“It was I who took you from the pasture and from the care of the flock to be commander of my people Israel. I have been with you wherever you went, and I have destroyed all your enemies before you. And I will make you famous like the great ones of the earth. I will fix a place for my people Israel; I will plant them so that they may dwell in their place without further disturbance. Neither shall the children of perversion continue to afflict them as they did of old, since the time I first appointed judges over my people Israel. Fourth Sunday of Ordinary Time First reading.
This reading talks about leadership and what it means for King David to be a leader. It brings to mind another reading, this one from Numbers.
Moses told the NAME, “May the NAME, the God of the spirits of all humanity, set over the community someone who will be their leader in battle and who will bring them out and bring them in, that the NAME’s community may not be like sheep without a shepherd.” And the NAME replied to Moses: Take Joshua, son of Nun, a man of spirit, and lay your hand upon him. Numbers 27:15-18
It is no coincidence that Jesus hung out with fishermen. “Nun,” is the Aramaic word for a fish. Joshua is the Hebrew word for Jesus, God Saves. Joshua is the first great shepherd after Moses and Joshua Ben Nun is Jesus. David, in his address to God asking to build a temple shows how he doesn’t get it. God doesn’t want great houses. He wants to go out before the people and be their leader.
The Hebrew word for a leader is כָּבֵד, which also means the liver, importance, and by extension, glory. There is a reason we speak of leading as lead. Lead is a heavy metal, and in Irish tradition also the important one. To show how Hebrew connects mind and body, “Cali” means the kidneys and is the place the Jewish people assigned for the mind. The leader is the important one because he’s the shepherd, the one who leads the people out and the one who brings them in.
Moses asks that the people not be as sheep without a shepherd, but regrettably today, that is precisely the case. We have people in high places who like to think they’re important. “The wealth disparity between upper and middle-income Americans has hit a record high, according to a new Pew Research Center Report. On average, today’s upper-income families are almost seven times wealthier than middle-income ones, compared to 3.4 times wealthier in 1984. When compared to lower income family wealth, upper income family wealth is 70 times larger.”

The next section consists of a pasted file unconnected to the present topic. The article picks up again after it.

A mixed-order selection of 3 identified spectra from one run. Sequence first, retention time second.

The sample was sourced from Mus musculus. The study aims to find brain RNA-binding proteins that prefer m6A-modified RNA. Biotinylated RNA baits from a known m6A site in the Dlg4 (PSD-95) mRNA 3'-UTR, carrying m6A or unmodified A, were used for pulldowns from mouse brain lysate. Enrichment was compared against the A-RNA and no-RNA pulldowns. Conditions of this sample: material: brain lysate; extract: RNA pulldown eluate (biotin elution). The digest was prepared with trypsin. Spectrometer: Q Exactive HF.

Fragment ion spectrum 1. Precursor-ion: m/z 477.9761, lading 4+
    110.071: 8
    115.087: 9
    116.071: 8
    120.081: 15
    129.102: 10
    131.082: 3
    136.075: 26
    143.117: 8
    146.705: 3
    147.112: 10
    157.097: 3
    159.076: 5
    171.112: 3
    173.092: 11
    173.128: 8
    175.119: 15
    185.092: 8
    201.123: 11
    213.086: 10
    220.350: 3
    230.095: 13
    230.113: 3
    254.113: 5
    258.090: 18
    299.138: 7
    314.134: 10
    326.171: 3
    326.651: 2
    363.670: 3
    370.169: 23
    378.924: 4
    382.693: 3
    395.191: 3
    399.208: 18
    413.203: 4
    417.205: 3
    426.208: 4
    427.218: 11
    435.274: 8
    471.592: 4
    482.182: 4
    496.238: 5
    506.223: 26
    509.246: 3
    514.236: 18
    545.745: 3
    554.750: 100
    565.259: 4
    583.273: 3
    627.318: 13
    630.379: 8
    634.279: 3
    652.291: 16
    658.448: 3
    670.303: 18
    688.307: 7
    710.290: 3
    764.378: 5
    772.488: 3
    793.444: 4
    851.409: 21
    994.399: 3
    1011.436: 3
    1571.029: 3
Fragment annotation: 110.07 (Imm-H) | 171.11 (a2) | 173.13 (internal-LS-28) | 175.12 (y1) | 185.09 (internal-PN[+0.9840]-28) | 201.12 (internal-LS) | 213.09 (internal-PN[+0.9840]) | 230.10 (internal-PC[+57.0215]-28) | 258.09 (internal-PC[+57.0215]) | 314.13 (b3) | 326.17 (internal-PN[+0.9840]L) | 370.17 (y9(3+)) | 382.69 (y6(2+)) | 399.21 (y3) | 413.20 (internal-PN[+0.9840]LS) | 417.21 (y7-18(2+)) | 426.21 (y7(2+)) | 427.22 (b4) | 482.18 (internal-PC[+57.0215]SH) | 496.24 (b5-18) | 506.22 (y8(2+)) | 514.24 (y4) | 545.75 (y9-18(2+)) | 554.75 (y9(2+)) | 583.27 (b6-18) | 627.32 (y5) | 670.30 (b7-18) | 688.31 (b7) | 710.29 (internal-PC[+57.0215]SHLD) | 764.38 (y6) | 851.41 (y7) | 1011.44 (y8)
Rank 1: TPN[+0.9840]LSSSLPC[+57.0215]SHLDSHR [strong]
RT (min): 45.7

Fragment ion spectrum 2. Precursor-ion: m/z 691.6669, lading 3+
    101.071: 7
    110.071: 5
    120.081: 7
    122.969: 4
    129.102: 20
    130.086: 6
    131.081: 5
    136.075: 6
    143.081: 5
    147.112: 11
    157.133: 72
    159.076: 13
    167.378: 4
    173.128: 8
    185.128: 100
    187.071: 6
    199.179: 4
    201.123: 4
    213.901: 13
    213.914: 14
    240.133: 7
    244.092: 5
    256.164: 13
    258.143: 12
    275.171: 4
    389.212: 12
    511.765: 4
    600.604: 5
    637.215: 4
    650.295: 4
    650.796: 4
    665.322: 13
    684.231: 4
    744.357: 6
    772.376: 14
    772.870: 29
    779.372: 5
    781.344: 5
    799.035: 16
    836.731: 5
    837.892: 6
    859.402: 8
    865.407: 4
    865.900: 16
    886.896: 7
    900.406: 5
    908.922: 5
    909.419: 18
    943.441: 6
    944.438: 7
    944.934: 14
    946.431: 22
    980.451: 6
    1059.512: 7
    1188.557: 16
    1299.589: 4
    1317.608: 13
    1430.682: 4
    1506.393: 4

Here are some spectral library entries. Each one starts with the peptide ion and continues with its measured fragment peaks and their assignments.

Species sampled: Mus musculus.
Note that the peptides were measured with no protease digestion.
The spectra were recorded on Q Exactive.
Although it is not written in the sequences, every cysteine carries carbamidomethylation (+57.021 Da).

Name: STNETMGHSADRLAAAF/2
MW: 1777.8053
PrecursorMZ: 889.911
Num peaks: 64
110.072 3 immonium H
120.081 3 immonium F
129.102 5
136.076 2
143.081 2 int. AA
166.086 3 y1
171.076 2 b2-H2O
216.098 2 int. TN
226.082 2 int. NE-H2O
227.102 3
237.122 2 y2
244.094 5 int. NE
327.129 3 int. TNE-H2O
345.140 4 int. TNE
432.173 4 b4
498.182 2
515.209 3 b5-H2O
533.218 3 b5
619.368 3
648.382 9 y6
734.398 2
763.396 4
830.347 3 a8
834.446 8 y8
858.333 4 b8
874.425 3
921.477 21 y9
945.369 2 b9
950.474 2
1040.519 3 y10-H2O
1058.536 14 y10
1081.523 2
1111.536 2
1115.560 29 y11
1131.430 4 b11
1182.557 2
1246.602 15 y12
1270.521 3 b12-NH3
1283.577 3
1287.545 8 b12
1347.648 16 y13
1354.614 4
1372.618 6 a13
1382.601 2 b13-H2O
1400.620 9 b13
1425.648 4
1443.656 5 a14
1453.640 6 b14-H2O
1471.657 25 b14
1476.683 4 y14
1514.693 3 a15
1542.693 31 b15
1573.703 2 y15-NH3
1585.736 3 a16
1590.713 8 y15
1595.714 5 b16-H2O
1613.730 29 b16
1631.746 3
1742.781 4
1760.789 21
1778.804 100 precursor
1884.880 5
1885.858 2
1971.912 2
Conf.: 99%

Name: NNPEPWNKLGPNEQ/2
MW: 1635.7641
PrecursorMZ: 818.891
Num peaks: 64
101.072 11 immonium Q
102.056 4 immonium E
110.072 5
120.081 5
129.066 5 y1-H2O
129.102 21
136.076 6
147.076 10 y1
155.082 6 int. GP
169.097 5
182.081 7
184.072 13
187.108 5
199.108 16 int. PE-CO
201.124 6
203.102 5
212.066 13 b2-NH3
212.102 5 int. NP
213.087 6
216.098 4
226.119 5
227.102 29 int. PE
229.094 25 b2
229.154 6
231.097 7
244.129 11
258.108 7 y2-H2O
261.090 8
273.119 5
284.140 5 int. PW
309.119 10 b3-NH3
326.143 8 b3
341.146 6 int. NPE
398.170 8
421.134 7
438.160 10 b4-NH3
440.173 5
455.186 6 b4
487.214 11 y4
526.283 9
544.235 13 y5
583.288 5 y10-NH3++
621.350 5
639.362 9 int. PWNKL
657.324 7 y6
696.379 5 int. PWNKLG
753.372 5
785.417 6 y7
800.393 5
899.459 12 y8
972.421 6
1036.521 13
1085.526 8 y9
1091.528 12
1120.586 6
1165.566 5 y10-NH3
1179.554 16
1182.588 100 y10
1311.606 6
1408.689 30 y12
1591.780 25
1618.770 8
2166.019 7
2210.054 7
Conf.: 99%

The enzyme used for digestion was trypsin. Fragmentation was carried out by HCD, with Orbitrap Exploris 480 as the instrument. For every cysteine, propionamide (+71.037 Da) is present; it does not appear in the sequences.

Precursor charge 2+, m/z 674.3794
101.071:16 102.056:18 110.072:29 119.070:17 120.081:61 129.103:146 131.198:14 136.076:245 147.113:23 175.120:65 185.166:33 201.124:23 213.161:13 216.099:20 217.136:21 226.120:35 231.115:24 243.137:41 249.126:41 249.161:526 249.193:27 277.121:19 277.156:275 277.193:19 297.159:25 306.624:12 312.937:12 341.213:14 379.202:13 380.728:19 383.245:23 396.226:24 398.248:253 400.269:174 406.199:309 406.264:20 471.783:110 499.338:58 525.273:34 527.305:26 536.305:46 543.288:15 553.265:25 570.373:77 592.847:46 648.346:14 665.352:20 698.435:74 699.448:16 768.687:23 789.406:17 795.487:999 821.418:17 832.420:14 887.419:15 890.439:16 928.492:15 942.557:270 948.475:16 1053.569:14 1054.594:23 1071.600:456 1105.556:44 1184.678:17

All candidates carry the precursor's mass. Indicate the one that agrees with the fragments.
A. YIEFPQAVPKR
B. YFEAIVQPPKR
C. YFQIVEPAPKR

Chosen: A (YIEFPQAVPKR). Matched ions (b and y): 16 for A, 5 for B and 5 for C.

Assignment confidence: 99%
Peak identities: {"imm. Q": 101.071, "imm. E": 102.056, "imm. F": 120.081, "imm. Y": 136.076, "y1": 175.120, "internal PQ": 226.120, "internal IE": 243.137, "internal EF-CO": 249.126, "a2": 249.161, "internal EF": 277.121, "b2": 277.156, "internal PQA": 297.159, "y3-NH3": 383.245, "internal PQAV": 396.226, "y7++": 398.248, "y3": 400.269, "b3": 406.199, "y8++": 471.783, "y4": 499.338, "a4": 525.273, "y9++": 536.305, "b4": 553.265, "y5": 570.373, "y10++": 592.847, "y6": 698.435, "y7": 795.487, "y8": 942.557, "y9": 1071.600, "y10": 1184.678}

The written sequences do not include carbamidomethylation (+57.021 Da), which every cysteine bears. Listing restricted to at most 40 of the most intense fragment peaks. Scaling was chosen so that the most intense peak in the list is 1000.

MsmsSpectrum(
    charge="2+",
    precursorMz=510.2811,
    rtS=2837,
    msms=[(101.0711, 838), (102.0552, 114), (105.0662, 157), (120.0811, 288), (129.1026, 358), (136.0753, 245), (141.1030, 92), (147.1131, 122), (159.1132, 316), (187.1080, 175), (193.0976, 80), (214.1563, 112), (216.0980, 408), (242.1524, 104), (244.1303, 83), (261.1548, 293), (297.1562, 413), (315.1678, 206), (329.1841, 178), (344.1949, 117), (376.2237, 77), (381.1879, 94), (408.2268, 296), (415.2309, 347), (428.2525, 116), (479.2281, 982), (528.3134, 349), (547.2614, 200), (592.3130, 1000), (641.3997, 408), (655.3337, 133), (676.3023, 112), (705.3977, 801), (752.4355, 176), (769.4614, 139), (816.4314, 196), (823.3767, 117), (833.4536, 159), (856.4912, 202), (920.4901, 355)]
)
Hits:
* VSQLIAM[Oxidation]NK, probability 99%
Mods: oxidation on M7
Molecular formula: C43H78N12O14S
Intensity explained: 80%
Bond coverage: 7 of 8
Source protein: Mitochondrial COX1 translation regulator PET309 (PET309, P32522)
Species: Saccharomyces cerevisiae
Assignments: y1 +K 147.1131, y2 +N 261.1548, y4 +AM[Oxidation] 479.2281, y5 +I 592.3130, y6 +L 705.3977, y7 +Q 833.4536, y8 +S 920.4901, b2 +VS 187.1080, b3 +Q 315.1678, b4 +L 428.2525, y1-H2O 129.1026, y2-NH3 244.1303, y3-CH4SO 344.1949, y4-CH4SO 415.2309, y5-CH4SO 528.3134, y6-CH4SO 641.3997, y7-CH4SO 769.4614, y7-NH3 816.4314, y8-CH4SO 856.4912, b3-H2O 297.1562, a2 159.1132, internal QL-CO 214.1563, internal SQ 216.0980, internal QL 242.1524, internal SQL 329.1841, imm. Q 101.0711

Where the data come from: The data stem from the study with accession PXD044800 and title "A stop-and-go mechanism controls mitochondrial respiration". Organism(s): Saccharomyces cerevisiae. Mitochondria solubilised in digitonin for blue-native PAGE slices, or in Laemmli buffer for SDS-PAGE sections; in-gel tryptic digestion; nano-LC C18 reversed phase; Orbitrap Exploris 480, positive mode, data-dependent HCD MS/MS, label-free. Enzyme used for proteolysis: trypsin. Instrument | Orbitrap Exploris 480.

“Someone from among your own kindred you may set over you as king; you may not set over you a foreigner, who is no kin of yours.” Deuteronomy 17: 15
How can someone be of our own kindred when they bring home 70 times more than we do?
Luther Gulick in his Management theory lists 5 management skills: Planning, Organizing, Staffing, Directing, and Controlling/Accounting. If one looks at a typical M.B.A. program one will not find a single class required for this directing. One is also hard pressed to find classes in staffing. Luther lists in his understanding of Directing: Motivation, Leadership, and Communication. The typical M.B.A. program has no courses for these skills, either. Luther Gulick lists for Leadership, “Leadership is the ability of a manager to induce the subordinates to work with confidence and zeal.”
From their training on, managers, plan, organize, staff and control, do accounting, use number to measure the non-measurable, human beings. They don’t lead because they don’t know how. They don’t shepherd the people because they don’t know how and don’t know who the sheep even are. The people are like sheep without a shepherd.
Leadership is the potential to influence behavior of others. It is also defined as the capacity to influence a group towards the realization of a goal. Leaders are required to develop future visions, and to motivate the organizational members to want to achieve the visions.